This is an Asaph Psalm. Asaph was one of David’s chief musicians (1 Chronicles 6:39; 15:17, 19; 16:5-7). This Psalm is said to be a Maksil, probably an artful song composed with artistic skill. This one was probably composed for use at the major festivals, simply reciting the history of God’s dealings with Israel and in this case also recounting his people’s faithlessness. The lesson begins with a celebration of the miraculous feeding of the people in the wilderness reported in Exodus 16 (the Complementary Version of the First Lesson) and Numbers 11 (vv. 23-24). The bread [man, a sweet gum or resin] provided is said to be bread of angels (v. 25). Yahweh repeatedly rained flesh on the people like dust, with winged birds like sand of the sea, falling all around their dwellings so they were filled full, giving them what they craved [taavah, or lusted for] (vv. 26-29).
Application: Sermons on God’s loving care for us, how miraculous it is even having the food we eat (Providence) logically emerge from this text.
2 Samuel 11:26–12:13a
We note once more that the origin of this book as a distinct text derives from the Greek translation of the Hebrew Scriptures (the Septuagint), which divided the story of Israel’s monarchy into four sections (1 and 2 Samuel, and 1 and 2 Kings). This book is probably the result of two or three sources, culminating with the work of the Deuteronomistic (D) strand (the result of sweeping religious reforms under King Josiah in 621 BC). The role of this last source not surprisingly entails that a central theme is the struggle to remain obedient to Torah, to be God’s covenant people, and to inherit divine blessings. This book especially relates to the reign of David as King of Israel. In this lesson we consider the implications of David’s indiscretions and the prophet Nathan’s rebuke of him along with subsequent proclamation of forgiveness.
Having eliminated Uriah (who had been one of David’s best soldiers), David takes Uriah’s widow as his wife (11:26-27a). This displeases the Lord, who sends the prophet Nathan to condemn David (11:27b–12:1). Nathan confronts David with a parable of two men, one rich and the other poor. The poor man had a small pet lamb (12:2-3). A rich man came and took this lone lamb from the poor man rather than feed a guest from his own flock (12:4). David was angered by this account, claiming the rich man deserved death and (as per Exodus 22:1) thinking a fourfold [arbatayim, some ancient Greek manuscripts refer to “a sevenfold”] restitution of property should be provided to the poor man’s family (12:5-6). Then Nathan tells him that he is the man (12:7). And yet David has been richly blessed by the Lord (12:7-8). The question is raised why David has done such evil [ra] (12:9).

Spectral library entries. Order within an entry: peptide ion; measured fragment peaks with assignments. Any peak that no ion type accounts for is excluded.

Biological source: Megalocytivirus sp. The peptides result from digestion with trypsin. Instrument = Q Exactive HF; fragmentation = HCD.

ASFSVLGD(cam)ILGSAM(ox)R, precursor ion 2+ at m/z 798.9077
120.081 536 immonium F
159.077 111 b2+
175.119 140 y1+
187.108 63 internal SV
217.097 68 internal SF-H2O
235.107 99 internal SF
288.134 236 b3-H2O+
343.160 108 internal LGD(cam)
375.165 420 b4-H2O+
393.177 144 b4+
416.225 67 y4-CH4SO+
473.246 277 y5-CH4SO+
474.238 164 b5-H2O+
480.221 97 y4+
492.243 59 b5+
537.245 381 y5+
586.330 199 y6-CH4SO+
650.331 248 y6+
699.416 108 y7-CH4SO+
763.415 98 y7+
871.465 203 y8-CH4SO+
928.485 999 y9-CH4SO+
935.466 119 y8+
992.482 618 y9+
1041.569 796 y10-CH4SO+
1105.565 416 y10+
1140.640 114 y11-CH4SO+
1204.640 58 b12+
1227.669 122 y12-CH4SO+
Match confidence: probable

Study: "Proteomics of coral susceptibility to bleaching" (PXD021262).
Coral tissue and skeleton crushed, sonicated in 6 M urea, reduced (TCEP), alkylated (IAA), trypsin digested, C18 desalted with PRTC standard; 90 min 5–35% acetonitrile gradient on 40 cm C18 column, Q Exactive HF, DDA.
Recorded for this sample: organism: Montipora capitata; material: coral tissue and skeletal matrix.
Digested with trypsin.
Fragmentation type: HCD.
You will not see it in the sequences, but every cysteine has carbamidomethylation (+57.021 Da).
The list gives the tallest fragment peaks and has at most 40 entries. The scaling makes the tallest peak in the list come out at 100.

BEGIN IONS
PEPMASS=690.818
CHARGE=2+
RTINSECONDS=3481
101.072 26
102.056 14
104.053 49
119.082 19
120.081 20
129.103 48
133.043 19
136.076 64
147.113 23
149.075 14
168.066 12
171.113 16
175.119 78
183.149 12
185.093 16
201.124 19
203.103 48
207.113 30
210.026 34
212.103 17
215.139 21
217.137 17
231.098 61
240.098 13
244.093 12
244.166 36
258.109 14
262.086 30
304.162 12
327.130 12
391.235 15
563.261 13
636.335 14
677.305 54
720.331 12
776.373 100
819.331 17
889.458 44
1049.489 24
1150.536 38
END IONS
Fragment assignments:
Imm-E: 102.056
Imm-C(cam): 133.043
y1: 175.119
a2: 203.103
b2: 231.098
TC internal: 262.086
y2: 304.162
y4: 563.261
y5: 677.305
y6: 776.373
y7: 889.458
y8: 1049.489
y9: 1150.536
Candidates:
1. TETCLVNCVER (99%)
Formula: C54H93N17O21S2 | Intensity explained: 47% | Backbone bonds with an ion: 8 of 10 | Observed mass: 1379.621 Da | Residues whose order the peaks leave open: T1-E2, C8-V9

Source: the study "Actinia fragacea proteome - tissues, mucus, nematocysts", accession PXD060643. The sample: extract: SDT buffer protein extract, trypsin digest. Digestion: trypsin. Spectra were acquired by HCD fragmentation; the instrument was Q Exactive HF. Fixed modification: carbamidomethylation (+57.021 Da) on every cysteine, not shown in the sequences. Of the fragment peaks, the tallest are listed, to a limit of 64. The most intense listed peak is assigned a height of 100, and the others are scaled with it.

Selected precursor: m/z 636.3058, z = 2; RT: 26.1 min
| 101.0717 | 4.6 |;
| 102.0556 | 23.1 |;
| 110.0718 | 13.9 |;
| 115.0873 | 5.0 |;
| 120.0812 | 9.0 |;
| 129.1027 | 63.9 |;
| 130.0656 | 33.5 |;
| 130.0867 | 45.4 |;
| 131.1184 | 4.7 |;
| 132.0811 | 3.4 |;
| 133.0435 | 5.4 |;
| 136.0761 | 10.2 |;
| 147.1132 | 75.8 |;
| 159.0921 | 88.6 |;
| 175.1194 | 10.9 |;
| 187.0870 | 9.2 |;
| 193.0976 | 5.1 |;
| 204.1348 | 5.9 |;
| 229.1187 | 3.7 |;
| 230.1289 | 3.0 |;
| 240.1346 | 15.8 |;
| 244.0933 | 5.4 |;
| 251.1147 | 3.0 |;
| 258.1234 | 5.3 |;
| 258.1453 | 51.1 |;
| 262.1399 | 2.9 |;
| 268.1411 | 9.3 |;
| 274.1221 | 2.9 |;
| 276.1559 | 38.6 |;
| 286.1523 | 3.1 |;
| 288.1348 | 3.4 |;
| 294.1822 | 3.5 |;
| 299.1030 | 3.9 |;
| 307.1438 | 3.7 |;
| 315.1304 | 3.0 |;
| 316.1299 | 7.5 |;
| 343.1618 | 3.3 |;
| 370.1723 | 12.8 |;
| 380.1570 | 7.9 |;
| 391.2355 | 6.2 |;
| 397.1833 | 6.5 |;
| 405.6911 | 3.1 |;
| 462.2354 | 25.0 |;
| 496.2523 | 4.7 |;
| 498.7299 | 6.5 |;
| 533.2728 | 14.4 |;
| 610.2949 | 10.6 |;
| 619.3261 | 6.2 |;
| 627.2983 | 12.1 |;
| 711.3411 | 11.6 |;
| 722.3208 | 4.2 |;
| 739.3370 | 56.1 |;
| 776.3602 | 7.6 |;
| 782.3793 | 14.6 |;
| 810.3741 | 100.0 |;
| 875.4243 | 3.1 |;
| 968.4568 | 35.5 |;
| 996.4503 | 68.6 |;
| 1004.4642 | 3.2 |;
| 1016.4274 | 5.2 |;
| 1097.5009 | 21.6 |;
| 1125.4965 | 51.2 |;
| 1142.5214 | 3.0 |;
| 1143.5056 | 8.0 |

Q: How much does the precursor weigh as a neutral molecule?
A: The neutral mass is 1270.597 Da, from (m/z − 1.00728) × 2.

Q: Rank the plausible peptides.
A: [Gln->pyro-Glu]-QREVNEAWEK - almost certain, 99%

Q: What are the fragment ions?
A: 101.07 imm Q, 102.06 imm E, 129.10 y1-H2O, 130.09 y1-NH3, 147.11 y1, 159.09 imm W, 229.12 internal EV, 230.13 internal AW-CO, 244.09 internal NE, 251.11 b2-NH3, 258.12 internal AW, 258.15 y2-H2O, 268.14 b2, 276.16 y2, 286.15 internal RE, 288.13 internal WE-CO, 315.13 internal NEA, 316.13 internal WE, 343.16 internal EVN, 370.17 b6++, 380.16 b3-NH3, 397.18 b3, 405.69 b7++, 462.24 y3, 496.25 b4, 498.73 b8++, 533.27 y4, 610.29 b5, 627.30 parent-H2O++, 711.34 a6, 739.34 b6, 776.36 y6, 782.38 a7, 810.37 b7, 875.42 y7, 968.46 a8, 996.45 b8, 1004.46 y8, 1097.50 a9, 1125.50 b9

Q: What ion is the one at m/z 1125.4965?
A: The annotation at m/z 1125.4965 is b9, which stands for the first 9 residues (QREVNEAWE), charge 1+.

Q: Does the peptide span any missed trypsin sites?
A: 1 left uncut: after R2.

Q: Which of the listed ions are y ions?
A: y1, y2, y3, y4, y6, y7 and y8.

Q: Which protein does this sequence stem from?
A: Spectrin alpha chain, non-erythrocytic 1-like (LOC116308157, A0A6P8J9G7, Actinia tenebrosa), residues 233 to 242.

As a result of the king’s sin, Nathan informs David that the sword will never depart from his house. Trouble will be raised up against him. His wives will be taken from him (12:10-12). David confesses his sin. Forgiveness is offered, his sins are “put away” (12:13).
Application: The text invites sermons proclaiming how even people of faith like David who have sinned (whoring after their desires) are forgiven, their iniquity remembered no more or put away (Justification by Grace).
Exodus 16:2-4, 9-15